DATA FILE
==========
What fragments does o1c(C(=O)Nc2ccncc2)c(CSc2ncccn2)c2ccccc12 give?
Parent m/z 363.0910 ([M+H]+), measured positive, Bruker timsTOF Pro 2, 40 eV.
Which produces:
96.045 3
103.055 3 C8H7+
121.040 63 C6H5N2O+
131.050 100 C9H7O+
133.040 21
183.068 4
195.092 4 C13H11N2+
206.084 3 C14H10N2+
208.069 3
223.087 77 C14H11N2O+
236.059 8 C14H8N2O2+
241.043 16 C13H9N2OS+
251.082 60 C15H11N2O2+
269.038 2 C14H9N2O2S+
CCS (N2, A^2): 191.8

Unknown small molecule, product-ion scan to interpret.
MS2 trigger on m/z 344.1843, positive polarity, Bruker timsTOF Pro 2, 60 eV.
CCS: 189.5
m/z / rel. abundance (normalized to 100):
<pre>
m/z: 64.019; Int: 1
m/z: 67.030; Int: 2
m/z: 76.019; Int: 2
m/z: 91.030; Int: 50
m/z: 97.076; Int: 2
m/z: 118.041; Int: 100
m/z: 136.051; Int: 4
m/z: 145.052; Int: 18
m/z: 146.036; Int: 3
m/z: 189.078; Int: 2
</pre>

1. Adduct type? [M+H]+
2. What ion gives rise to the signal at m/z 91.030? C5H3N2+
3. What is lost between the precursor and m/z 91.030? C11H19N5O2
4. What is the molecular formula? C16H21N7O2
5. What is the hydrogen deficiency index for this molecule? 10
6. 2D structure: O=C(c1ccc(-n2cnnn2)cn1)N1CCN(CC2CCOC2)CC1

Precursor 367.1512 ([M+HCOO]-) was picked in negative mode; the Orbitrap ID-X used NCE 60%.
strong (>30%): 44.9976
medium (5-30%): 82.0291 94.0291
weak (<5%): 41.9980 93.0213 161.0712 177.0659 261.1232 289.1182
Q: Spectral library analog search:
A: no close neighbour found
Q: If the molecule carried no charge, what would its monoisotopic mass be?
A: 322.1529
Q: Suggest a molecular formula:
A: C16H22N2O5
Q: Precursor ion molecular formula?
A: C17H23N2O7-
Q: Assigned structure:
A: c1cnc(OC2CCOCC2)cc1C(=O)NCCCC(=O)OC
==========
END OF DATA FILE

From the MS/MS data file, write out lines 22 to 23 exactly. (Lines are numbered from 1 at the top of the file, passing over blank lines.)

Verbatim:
m/z / rel. abundance (normalized to 100):
<pre>